Legal & General has launched a £600m fund to build large-scale rental accommodation. The news arrives as many other firms look to make private rental homes an institutional asset class.
The new fund will take the total amount of institutional money in the private rental sector since the start of the year to over £1 billion – largely fuelled by insurance companies and pension funds seeking long-term, stable rental yields.
Initially, Legal & General will commit £300m from its own balance sheet, with Dutch pension fund PGGM adding the extra £300m.
Legal & General Launches £600m Build to Rent Fund
However, the fund, which could borrow up to a further 50%, is likely to expand once developments are built.
The Managing Director of L&G Capital, Paul Stanworth, says the fund will seek to capitalise on increasing demand for rental homes, after tax changes for buy-to-let landlords push small-scale investors out of the sector.
He comments: “The rental sector has so far been dominated by individuals with buy-to-let properties, and there has been quite a bit of involvement from local authorities, but both of those are set to fall away. This will exacerbate the supply-demand imbalance.”
Additionally, institutional investors are likely to be attracted to the steady yields that Build to Rent schemes offer.
“The value of rents is significantly more stable than the value of house prices,” believes Stanworth.
The Build to Rent sector is already well established in countries such as the USA and Germany.
However, investors have been more willing to commit to UK funds this year, after support from local planners and the Government, which has exempted large, corporate developments from its crackdown on buy-to-let.
The Government’s proposed reduction in mortgage interest tax relief for buy-to-let investors will not apply to those operating through limited companies, and the extra 3% Stamp Duty charge for landlords will not be levied on those purchasing 15 or more properties in one transaction. Find out more about the changes and how they will affect you here: /contrary-to-popular-belief-buy-to-let-is-not-dead-insists-finance-firm/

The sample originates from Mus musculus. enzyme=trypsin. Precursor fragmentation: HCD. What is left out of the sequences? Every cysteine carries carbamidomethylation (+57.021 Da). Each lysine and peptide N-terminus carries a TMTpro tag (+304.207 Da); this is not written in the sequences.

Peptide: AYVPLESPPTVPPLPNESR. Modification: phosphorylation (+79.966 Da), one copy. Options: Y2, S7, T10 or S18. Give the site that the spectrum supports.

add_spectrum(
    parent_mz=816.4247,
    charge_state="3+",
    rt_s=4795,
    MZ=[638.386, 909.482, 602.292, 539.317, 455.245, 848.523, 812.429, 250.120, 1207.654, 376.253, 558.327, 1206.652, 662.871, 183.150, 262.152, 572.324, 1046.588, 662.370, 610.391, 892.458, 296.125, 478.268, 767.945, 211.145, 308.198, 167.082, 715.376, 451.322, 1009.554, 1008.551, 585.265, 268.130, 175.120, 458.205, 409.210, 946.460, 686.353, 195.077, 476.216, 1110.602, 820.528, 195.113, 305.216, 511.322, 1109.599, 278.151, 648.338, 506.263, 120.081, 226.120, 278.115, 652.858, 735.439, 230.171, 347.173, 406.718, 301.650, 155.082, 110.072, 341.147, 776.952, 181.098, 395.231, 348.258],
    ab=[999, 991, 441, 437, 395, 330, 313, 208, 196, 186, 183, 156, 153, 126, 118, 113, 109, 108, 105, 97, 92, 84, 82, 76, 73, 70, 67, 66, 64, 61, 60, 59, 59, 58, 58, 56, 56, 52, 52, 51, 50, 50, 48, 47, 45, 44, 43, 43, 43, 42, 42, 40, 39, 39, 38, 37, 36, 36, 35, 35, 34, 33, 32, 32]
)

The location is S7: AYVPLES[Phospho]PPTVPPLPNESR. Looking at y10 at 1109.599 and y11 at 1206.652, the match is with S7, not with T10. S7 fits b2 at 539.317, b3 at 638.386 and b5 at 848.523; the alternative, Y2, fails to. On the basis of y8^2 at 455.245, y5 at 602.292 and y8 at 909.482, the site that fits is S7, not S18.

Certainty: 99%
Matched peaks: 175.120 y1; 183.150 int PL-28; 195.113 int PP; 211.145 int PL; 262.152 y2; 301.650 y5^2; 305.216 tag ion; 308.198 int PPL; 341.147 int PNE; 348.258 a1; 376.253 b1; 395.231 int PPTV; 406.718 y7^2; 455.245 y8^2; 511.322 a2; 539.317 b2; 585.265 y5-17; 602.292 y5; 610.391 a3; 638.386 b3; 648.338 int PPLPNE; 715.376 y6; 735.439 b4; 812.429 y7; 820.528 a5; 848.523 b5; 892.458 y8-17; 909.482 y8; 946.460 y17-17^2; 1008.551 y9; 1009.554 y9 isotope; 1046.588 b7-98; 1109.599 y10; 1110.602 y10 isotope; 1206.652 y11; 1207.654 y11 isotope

Last week, Invesco Real Estate launched a £250m fund, with cash from five international, institutional investors. Additionally, LaSalle Investment Management, a US firm, bought property worth £55m as part of a plan to invest £500m into the sector. Gatehouse, a Kuwaiti-owned investment bank, also committed £100m.
Companies believe that a shift to renting among young workers will prove a huge change in the housing market, while house builders continue to fall short of the Government’s target of building 200,000 new homes each year.
Legal & General’s fund will begin with investments in Bristol, Salford and Walthamstow, northeast London, creating 650 homes. It seeks yields of 3-5% on completed assets.
The firm is also researching the use of modular construction in order to boost efficiency and avoid the skills shortage in vital trades, such as bricklaying.
Stanworth says the fund will take on the development risk of the new units, all of which will be purpose-built, and may split into two funds – one for developments in progress and the other for completed blocks, which will offer investors varying levels of risk.
He adds: “We have built this on a scalable model so we can add investors without having to restructure at all.”1